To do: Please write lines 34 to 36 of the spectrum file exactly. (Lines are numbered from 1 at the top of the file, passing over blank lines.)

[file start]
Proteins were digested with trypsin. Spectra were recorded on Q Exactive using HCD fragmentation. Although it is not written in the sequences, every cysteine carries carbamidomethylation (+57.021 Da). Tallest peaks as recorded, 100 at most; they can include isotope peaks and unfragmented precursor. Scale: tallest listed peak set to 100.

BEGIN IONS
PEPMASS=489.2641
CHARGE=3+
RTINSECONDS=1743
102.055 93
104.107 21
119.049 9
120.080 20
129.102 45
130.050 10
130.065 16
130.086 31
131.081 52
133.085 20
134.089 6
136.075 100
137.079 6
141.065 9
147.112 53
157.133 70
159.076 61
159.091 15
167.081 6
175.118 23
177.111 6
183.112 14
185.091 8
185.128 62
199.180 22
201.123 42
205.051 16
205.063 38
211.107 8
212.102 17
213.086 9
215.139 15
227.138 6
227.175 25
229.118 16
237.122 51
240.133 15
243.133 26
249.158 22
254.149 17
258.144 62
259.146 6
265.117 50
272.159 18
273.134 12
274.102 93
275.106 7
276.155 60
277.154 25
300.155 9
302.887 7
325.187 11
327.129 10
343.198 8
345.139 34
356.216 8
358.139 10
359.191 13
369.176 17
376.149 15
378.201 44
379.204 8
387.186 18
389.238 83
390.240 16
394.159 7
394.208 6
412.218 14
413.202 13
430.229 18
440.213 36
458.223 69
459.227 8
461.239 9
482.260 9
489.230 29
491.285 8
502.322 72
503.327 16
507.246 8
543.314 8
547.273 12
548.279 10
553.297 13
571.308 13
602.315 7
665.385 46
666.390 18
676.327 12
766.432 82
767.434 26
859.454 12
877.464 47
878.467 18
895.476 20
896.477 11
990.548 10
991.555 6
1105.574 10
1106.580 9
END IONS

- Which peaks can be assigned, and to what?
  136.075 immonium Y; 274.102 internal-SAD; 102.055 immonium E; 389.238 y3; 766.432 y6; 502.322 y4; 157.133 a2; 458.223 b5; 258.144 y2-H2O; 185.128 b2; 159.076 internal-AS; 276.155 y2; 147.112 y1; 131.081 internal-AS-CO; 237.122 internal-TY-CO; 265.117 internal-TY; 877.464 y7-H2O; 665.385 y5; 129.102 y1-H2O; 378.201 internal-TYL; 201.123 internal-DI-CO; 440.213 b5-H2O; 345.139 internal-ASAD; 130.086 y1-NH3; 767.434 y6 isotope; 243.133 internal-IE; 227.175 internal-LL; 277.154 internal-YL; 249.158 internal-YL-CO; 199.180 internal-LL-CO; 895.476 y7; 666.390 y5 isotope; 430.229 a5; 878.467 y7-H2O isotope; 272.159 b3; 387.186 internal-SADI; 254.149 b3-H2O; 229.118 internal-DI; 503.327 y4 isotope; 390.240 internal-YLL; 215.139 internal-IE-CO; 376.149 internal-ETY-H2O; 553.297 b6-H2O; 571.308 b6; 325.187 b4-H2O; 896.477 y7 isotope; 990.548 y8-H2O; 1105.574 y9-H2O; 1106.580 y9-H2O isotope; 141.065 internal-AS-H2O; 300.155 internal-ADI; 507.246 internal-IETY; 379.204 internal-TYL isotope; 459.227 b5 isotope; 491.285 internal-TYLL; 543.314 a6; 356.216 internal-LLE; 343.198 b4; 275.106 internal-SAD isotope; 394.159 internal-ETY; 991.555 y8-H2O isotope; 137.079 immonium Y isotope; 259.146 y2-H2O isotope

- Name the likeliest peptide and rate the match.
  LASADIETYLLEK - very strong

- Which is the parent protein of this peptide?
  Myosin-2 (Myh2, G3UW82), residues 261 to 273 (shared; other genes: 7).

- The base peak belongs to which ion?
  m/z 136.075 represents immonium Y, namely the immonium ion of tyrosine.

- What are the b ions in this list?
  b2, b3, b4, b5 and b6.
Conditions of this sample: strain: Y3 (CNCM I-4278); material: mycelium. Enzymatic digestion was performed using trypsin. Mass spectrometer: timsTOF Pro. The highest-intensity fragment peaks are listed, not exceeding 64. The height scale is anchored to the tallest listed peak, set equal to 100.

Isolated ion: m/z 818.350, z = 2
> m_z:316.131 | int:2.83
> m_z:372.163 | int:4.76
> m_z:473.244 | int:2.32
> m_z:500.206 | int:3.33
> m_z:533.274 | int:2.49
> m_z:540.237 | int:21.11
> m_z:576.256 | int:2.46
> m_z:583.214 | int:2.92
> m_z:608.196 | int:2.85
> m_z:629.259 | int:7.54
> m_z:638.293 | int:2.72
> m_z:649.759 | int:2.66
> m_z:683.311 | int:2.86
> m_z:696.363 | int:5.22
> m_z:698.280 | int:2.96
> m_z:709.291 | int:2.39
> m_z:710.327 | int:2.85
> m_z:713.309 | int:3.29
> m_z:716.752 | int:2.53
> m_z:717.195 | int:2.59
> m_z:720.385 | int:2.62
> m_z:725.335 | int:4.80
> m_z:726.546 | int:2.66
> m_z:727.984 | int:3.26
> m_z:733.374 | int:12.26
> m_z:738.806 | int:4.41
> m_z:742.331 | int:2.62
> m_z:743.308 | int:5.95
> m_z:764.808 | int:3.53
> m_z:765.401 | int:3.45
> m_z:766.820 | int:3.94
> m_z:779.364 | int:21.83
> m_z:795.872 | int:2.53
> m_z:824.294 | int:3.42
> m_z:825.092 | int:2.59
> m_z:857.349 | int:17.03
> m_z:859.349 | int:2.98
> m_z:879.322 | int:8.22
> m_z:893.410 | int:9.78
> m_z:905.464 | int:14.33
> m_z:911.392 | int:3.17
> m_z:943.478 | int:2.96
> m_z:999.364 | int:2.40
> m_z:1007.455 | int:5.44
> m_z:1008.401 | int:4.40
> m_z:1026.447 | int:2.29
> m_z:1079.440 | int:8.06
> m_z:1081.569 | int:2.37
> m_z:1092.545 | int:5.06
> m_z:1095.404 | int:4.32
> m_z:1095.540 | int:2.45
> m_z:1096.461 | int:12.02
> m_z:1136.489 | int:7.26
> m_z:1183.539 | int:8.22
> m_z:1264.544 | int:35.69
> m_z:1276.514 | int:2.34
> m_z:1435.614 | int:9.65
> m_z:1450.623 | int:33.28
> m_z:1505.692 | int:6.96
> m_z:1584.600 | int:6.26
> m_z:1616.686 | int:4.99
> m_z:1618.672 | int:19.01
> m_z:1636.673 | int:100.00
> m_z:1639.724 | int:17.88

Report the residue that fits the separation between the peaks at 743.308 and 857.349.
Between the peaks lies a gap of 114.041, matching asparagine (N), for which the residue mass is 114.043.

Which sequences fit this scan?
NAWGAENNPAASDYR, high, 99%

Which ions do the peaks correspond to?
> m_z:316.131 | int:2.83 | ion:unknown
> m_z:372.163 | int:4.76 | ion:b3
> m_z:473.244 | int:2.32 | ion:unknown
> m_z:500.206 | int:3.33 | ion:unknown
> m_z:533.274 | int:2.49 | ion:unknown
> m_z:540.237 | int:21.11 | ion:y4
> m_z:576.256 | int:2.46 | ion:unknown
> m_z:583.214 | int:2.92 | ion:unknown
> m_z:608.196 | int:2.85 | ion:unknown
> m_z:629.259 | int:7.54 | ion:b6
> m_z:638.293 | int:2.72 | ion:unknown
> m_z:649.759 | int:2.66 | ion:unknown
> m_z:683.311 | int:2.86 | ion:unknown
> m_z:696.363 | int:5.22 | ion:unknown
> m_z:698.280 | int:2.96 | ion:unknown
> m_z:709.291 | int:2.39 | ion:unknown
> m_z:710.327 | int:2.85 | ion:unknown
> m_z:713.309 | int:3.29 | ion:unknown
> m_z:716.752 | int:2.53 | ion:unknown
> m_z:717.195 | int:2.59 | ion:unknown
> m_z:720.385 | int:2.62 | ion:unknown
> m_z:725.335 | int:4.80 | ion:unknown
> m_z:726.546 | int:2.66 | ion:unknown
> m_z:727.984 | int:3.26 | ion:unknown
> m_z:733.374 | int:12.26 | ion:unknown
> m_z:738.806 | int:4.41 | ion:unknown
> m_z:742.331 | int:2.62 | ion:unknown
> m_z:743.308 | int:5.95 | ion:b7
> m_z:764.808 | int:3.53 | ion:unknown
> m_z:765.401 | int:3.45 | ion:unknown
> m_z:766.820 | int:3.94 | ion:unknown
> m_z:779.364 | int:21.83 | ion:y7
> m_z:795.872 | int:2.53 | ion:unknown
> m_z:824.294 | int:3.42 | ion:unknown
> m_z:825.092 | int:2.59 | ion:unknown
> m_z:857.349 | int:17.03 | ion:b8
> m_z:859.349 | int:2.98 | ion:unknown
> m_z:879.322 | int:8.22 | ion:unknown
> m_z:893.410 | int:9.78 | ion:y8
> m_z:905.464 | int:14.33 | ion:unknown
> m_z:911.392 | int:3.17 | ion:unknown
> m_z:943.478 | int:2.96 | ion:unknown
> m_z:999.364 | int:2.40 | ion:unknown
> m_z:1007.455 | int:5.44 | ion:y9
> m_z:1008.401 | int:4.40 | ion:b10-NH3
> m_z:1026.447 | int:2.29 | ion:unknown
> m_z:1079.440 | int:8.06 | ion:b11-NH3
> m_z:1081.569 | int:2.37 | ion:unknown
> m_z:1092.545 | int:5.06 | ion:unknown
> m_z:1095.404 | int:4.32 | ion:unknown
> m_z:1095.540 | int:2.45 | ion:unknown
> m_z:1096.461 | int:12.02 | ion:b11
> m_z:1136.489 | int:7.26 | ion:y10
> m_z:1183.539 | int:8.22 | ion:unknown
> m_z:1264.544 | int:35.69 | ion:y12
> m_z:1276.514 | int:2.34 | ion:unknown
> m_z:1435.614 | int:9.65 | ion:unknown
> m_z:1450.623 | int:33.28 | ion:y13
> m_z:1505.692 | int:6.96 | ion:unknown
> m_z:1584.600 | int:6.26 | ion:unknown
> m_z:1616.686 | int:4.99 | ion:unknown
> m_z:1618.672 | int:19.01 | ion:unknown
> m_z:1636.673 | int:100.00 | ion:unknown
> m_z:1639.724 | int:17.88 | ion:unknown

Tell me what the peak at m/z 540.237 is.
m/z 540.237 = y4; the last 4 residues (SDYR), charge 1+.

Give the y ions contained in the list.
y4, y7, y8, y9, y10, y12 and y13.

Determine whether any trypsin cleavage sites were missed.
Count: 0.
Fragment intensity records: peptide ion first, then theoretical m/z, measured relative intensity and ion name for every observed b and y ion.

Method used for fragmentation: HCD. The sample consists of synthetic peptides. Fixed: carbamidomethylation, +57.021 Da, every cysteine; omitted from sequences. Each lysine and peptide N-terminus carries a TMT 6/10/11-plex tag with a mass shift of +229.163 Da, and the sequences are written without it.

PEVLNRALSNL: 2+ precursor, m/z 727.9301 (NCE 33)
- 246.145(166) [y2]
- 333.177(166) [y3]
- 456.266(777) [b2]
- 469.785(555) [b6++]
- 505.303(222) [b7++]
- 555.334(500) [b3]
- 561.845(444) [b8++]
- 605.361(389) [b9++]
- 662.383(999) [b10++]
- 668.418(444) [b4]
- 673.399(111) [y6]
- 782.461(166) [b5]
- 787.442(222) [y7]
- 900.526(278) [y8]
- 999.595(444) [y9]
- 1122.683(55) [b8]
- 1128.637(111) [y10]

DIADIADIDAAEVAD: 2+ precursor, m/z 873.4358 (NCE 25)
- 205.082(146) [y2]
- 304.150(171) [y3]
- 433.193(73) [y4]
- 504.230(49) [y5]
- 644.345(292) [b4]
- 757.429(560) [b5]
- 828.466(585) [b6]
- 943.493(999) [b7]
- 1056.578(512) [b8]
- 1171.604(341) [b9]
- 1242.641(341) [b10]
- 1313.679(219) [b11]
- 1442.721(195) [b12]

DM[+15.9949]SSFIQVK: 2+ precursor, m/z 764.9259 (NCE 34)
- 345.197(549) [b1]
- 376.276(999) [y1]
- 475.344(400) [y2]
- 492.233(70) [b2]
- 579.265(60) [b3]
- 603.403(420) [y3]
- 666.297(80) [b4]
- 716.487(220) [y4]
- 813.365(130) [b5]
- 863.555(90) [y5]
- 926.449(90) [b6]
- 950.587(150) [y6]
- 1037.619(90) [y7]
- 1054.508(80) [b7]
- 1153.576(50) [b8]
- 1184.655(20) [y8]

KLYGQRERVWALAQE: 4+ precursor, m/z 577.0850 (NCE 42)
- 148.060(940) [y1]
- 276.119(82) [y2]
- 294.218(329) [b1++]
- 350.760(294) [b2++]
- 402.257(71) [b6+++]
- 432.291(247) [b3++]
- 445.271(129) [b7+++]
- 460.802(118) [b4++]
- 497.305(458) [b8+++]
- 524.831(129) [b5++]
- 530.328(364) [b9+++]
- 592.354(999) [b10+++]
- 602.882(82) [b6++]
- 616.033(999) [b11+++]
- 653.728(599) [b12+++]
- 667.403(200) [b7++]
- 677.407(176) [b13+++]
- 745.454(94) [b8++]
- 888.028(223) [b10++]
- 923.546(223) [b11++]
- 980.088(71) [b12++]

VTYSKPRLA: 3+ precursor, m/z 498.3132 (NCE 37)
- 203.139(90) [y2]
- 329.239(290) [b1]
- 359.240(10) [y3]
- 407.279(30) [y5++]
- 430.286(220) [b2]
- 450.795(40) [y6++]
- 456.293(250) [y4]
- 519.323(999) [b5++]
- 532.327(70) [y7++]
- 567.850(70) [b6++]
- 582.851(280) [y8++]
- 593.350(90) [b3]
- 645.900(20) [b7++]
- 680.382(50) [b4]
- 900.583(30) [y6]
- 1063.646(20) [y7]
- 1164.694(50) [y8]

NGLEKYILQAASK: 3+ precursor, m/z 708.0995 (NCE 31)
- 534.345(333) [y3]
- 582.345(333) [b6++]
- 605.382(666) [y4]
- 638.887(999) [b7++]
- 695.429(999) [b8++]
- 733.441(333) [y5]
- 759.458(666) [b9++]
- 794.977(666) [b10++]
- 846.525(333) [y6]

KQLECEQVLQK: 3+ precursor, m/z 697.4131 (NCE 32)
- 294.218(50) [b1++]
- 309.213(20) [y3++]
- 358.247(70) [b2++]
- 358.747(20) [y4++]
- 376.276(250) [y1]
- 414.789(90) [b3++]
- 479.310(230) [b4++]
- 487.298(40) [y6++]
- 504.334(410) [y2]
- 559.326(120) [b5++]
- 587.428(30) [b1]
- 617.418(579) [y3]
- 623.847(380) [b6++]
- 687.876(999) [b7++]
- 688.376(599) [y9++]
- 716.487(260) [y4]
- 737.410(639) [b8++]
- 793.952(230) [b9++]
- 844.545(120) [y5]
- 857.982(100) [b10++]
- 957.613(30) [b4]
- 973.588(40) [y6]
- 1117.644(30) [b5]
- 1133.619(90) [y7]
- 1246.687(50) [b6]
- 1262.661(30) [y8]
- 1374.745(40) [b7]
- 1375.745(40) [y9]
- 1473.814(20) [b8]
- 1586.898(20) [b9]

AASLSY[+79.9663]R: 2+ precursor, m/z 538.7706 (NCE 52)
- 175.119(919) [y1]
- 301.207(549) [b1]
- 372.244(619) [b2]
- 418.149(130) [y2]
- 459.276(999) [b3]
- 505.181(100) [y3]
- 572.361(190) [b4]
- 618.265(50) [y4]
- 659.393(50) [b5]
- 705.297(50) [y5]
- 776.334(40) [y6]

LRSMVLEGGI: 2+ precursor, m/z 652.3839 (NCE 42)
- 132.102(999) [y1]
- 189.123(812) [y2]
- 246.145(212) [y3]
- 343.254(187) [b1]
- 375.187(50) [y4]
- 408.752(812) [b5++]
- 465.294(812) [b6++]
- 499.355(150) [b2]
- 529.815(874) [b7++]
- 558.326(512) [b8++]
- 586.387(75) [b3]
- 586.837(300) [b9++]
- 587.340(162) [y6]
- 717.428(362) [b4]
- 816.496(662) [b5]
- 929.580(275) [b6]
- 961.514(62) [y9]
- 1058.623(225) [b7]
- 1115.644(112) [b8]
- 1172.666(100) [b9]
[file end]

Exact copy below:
211.107 8
212.102 17
213.086 9